Space Launch

Space Launch

Yes, we saw a space launch at Cape Canaveral. It was super. The Kennedy Space Center Visitor Complex is my number one attraction in Florida. I don’t have a bucket list, but if I did, seeing a space launch would be near the top. As far as Florida goes, most people think of Disney World. I think of Cape Canaveral first. I Dream of Jeannie is second. Disney World falls somewhere south of the Everglades, Key West, and alligators.

Kennedy Space Center

The Kennedy Space Center is at the north end of Merritt Island. Cape Canaveral is one island further east, toward the ocean. Both have multiple launch pads, runways, and work together on the space program. Cape Canaveral just got a new name it is now the Cape Canaveral Space Force Station.

Most people don’t know that you can get tours of Cape Canaveral including seeing some launch pads and the lighthouse. The Kennedy Space Center Visitor Complex next door is an amazing facility dedicated to showing the public the space program.

Future space launch programs will be shared between the Kennedy Space Center and Cape Canaveral. Multiple space launch programs are scattered around the world, including California and Russia. If you want to see the best exhibits and real spacecraft the Kennedy Space Center Visitor Complex is the place to go.

Kennedy Space Center
Kennedy Space Center Home of NASA and both the Apollo and Space Shuttle programs.

Space Programs

I am going to outline some of the exhibits at the Kennedy Space Center Visitor Complex and a brief history of the space program. After that, I will get to the story of seeing our launch (and tell you about the picture at the top of this post).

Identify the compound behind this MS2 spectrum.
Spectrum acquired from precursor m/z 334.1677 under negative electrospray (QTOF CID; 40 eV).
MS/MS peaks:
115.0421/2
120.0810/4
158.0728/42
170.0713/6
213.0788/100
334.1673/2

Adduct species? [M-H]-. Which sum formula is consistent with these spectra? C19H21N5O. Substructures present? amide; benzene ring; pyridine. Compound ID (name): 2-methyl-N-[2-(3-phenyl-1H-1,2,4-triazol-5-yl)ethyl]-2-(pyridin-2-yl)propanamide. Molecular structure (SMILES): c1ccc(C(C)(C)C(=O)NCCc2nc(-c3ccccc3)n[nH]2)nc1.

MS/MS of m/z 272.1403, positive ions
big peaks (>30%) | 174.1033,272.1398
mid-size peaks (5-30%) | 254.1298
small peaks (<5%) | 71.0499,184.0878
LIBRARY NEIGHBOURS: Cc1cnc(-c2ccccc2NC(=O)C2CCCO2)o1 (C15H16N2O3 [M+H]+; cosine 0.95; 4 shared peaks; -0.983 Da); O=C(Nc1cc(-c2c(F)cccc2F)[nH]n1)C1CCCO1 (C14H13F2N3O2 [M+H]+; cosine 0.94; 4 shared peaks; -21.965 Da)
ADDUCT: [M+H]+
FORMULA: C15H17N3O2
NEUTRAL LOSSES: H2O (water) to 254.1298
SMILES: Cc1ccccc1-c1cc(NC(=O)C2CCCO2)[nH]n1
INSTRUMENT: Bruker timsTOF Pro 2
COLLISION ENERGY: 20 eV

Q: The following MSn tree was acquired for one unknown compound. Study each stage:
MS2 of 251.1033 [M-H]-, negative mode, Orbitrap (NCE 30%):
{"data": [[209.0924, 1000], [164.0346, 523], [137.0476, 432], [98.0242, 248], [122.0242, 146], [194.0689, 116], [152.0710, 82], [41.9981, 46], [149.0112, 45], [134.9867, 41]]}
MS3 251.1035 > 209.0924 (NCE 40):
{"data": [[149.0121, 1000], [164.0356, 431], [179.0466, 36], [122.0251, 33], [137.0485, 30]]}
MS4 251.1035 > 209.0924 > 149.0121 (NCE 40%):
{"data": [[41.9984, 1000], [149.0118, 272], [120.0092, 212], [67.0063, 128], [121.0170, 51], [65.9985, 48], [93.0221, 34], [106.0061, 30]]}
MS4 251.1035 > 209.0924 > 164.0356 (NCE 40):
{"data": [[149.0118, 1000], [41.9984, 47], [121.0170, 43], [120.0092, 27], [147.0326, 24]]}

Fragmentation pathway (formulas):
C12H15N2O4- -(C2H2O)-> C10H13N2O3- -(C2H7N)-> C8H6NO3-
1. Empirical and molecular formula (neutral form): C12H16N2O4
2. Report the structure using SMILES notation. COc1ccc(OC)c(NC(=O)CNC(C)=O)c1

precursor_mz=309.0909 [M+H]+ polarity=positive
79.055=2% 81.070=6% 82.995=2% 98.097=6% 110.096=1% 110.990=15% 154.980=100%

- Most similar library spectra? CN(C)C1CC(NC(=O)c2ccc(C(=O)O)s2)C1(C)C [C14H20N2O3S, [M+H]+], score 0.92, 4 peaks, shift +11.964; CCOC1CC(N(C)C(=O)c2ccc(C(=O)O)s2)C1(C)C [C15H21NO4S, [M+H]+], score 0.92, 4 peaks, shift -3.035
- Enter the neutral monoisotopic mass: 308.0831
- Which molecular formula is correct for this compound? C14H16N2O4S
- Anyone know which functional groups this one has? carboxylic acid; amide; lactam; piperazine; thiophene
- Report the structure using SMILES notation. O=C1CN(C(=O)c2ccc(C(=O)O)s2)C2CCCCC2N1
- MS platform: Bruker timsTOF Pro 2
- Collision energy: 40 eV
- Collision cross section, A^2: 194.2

Rocket Garden

Near the main entrance of the Kennedy Space Center Visitor Complex, and you can see it from the parking lot, is the rocket garden. These are real NASA rockets all on display.

At the center of this picture is an Atlas rocket mated to a Gemini capsule To the left is the Redstone Rocket with a Mercury space capsule. These rockets were the first ones to capture my attention in my youth.
Starting at the left of this picture is a Mercury capsule on a Redstone rocket. Proceeding to the right is a Mercury capsule on an Atlas rocket. The thin rocket behind the letter P is a Delta. Behind the letter L is an Atlas. The blue rocket is a Delta II Heavy. A Gemini capsule sits on a Titan II rocket on the right side.

We watched a Falcon 9 rocket launch (not exhibited in the rocket garden or on display for photos). The Falcon 9 is about three times taller than the Redstone Mercury.


Allen Shepard was the first American to successfully ride a Mercury/Redstone rocket to space in 1961. John Glenn made the first three laps around the earth in orbit, alone riding in the Mercury capsule in 1962. I was too young to appreciate these accomplishments. I started taking notice of the space program when the swimming pool in Boulder was named after the Mercury Astronaut Scott Carpenter.


I started taking more notice about the space program with the Gemini sending two astronauts into space on the same Atlas rocket. In the Gemini program, the Astronauts were able to exit the capsule in space and in their spacesuits move around the outside of the capsule. The media called this a spacewalk although perhaps a spacefloat would have been a better description.

Gemini capsule for mission 9A that carried Gene Cernan and Tom Stafford for forty five laps around the earth.
Gemini capsule for mission 9A that carried Gene Cernan and Tom Stafford for forty-five laps around the earth. This capsule is intact and as it was flown in orbit. The change they made for the museum is that the doors were replaced with plexiglass sheets so you can see inside the capsule.

A really good place to see stories about the astronauts is at the Heros and Legends exhibit. This especially goes for the Mercury and Gemini astronauts.